It was a long time coming. For years, I had struggled through each winter with a modern remix of a snorkel jacket by a brand I won’t mention. (I will offer that I bought it at Urban Outfitters for around $100 in winter of 2007.) It was reasonably warm, but it was shorter in length than a classic snorkel jacket, which typically dips below the hip. It had some trimmings of a basic snorkel, like a faux fur hood trim and plenty of pockets inside and out, but it was most definitely a younger pop version that was looking and feeling a little dated. It was trendy, cool and of-the-moment, but the sun had set on that particular moment. It was also starting to show wear and tear around the seams. It was time for something new: something more timeless and something built to last. Continue reading Winter Warmth with an Iconic Military Classic from J.Crew
When Alec Baldwin took his podcast to television, it turned into an imitation of Charlie Rose on what looked like a discarded diner set from a soap opera and it didn’t work. The podcast form was perfect, and I’m thrilled Here’s the Thing is back where it belongs. I have been a fan since its beginning. Intelligent conversation with really interesting people, and this episode is no exception. Tennis legend John McEnroe talks passionately about growing up, fatherhood, elitism, New York City and, of course, tennis. Great listen. Continue reading John McEnroe on Here’s The Thing with Alec Baldwin
I don’t own a lot of clothes. As a content inhabitant of a 450 square foot studio in Manhattan, I’m a big believer in exercising restraint in a culture (and a city) that celebrates unbridled overabundance. I come across many beautiful things I think I’d like to have, but under the comfortable constraints of my own design for living, “need” typically trumps “want.”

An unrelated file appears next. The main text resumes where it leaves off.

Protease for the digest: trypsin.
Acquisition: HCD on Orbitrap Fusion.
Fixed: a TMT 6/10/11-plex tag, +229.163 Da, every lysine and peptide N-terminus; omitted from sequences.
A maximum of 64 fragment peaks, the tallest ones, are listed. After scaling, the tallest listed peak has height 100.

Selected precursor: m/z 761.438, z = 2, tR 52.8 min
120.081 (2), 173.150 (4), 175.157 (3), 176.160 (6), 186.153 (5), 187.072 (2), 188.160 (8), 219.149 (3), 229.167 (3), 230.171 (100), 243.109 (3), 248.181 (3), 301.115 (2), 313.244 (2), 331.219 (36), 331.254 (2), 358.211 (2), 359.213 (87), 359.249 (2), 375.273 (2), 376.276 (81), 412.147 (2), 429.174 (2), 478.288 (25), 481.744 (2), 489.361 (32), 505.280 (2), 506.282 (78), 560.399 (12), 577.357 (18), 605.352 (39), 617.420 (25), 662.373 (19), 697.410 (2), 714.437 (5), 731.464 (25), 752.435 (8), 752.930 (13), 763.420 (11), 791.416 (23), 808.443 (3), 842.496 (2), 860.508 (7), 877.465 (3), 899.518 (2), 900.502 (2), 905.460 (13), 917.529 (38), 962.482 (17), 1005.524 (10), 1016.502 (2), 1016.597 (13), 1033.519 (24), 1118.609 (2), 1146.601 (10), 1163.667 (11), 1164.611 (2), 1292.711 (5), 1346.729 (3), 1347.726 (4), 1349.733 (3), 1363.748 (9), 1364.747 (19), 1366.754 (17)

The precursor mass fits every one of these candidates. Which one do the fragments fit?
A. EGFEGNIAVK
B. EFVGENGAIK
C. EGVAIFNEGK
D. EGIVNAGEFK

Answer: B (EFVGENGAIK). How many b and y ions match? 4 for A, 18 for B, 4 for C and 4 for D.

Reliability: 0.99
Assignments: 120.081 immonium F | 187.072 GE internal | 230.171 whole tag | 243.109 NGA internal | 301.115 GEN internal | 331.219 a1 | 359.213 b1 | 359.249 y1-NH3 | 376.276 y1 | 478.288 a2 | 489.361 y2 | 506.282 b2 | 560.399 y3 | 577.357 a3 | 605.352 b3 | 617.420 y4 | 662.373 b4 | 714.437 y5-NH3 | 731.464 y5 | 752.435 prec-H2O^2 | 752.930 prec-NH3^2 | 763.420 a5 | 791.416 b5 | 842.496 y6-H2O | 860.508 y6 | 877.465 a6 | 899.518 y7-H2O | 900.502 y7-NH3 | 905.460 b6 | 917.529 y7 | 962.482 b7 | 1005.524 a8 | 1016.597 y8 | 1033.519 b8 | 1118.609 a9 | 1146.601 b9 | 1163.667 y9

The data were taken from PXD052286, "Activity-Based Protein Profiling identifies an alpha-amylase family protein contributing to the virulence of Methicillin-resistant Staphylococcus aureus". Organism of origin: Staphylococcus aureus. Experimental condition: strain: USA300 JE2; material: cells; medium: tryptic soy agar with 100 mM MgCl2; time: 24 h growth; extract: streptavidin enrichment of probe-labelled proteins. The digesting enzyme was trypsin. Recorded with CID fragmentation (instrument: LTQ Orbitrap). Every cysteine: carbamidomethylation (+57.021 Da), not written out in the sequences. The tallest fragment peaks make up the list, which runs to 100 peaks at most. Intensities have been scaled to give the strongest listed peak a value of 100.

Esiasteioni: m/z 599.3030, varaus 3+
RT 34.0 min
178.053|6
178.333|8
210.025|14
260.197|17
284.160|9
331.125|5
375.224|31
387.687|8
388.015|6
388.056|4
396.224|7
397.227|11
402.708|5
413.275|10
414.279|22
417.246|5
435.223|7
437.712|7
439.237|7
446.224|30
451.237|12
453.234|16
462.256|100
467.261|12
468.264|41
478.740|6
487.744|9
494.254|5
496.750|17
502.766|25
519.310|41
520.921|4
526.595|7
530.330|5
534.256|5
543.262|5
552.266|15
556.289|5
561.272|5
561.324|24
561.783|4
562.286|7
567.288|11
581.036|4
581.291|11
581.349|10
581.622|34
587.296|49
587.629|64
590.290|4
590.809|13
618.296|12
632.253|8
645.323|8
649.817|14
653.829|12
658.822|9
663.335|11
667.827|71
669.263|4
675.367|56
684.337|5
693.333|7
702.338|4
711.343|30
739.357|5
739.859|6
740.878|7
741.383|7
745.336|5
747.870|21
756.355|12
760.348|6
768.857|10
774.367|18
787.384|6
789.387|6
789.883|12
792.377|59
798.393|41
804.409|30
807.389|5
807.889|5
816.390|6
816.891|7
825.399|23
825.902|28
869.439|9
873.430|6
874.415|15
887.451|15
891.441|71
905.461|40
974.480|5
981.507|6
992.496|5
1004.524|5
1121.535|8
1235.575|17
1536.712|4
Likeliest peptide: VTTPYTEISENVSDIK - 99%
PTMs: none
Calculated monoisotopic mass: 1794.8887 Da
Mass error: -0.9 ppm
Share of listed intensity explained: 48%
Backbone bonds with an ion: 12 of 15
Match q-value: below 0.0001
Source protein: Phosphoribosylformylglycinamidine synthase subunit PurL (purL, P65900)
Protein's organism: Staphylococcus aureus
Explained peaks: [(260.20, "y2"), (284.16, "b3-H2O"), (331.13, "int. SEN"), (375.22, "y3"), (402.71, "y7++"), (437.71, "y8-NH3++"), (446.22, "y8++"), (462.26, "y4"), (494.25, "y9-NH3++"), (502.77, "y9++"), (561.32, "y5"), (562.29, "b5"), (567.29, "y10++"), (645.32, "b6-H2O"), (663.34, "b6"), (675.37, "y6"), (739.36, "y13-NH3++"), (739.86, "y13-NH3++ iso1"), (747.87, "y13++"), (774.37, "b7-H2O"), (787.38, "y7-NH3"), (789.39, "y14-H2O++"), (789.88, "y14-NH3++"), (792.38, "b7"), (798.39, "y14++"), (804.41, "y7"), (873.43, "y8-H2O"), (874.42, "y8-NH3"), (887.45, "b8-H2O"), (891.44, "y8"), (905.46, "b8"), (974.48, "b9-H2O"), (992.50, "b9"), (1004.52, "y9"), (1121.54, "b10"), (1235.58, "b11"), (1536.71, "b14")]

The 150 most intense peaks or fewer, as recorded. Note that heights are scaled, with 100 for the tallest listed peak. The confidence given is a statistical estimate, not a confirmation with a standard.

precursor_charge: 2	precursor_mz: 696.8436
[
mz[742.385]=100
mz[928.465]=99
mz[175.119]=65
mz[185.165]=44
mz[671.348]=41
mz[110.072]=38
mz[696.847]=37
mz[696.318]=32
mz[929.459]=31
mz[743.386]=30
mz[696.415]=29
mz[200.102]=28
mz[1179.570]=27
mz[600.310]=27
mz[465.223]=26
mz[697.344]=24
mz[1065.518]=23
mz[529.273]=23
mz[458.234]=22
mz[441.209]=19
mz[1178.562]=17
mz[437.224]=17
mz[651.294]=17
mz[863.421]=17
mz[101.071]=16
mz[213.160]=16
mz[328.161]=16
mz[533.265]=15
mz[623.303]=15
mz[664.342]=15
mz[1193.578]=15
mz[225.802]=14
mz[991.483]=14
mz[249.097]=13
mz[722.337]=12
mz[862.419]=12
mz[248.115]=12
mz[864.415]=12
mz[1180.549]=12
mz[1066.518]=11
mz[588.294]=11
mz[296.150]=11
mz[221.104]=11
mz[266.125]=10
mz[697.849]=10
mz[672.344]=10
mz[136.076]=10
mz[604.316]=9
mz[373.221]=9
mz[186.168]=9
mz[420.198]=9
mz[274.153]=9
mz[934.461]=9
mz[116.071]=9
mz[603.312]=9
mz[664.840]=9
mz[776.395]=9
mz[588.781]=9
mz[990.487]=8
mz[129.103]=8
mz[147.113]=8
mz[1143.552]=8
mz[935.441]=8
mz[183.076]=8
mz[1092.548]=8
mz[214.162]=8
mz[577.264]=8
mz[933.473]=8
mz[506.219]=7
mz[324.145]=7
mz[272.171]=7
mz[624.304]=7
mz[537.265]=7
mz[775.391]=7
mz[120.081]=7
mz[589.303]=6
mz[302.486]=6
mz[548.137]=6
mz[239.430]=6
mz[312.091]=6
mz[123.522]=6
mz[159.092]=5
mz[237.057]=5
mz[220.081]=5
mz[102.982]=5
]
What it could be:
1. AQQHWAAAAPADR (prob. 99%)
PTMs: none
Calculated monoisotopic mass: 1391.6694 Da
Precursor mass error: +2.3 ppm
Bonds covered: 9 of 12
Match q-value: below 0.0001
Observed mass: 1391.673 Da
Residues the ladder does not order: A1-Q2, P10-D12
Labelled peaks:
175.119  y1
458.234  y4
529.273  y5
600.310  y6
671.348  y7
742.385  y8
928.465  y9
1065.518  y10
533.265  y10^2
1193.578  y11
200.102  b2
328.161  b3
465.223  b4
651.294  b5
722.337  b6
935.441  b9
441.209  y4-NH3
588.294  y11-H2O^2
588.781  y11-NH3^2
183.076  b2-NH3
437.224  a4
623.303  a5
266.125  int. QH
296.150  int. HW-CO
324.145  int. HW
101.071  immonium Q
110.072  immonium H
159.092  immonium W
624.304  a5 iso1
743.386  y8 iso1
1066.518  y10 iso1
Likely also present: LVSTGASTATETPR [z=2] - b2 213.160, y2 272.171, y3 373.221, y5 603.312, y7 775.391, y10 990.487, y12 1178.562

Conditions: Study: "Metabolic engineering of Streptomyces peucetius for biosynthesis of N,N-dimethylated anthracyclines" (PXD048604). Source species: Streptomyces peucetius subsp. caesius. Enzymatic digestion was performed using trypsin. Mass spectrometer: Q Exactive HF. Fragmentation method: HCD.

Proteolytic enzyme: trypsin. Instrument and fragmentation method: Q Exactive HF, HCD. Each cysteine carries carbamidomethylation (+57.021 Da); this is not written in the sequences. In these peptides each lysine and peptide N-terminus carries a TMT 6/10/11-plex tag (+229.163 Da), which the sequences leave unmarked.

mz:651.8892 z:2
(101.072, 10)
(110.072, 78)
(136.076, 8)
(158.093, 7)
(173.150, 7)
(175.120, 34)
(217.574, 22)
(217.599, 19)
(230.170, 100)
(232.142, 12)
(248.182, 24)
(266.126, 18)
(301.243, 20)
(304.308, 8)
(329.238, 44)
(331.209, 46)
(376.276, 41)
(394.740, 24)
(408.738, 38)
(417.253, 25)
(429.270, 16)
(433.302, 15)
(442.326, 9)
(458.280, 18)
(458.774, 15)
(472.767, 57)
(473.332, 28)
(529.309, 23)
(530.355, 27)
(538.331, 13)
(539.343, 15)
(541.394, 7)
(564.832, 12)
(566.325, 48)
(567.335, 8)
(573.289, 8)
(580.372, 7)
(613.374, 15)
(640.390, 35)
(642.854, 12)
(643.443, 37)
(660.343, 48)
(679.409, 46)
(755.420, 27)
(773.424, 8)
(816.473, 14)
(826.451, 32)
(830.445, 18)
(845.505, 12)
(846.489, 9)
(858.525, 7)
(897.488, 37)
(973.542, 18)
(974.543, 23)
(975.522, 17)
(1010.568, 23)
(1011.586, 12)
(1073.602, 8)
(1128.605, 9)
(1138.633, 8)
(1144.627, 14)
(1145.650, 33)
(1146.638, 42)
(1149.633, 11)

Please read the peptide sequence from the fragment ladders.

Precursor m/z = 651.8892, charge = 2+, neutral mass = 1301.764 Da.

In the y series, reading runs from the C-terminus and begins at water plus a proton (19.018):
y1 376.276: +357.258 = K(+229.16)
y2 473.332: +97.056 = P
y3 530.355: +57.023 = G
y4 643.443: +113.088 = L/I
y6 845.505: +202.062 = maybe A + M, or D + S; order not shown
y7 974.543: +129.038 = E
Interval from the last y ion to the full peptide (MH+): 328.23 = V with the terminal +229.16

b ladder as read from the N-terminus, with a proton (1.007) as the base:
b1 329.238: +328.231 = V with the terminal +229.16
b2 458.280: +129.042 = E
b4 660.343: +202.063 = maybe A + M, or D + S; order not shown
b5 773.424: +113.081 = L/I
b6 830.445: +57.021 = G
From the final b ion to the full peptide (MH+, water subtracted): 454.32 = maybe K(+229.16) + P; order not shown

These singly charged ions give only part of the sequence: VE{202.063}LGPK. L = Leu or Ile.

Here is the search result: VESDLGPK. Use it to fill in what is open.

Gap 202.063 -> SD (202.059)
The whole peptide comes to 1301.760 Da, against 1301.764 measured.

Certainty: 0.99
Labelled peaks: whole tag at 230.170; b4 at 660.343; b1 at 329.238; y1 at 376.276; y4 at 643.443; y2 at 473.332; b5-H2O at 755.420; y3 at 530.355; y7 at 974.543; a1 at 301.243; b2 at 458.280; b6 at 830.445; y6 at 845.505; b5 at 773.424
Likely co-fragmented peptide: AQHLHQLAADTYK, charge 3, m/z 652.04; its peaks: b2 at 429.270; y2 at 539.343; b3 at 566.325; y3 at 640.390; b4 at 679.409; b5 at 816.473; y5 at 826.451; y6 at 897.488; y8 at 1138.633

Consequently, my wardrobe is a carefully considered edit of few but well-made and versatile classics. My suits, jackets, shirts, jeans, ties, shoes, socks, skivvies… Everything I wear (and own) fits well within the confines of my humble atelier without any supplementary space in the basement or at Manhattan Mini Storage. Continue reading The Smart Closet
No one is going to reinvent the way men dress on any real scale in our lifetime, especially with tailored clothing. Barring variations in color and pattern, the problem of what to wear has essentially already been solved. Where a new entry in the menswear game can shine is in the way that problem is solved. A company called ShirtCycle is a new startup that presents a solution with real possibilities. Continue reading Sponsored: A Unique Dress Shirt Solution from ShirtCycle
A reasonable and experienced person would look at a $150 price tag on a suit and see a huge red flag. The fabric must be cheap, the construction has to be horrible, the buttons and lining probably melt near an open flame, and the people actually making the suit are likely grinding out an 18 hour work day with a 10 minute lunch break in an un-airconditioned fire trap in eastern Asia.
I get bludgeoned with emails from startups in the over-saturated menswear world looking for free promotion in the blogosphere. At best, some of these brands might have fine ideas that are poorly executed. At worst, they’re amateur gimmick magicians who wouldn’t get past the first audition for Shark Tank, offering an ill-conceived fix for something that was never broken just to make a buck. Then there is the rare diamond in the ruff, compentently presenting an elegant solution that meets my four criteria, which dictates that the product or service be 1.) handsome, 2.) well-made, 3.) affordable and 4.) workable, i.e. have an actual application in one’s life. Combatant Gentlemen is one of those rare diamonds in the ruff. Continue reading Sponsored: Affordable and Stylish Solutions from CombatGent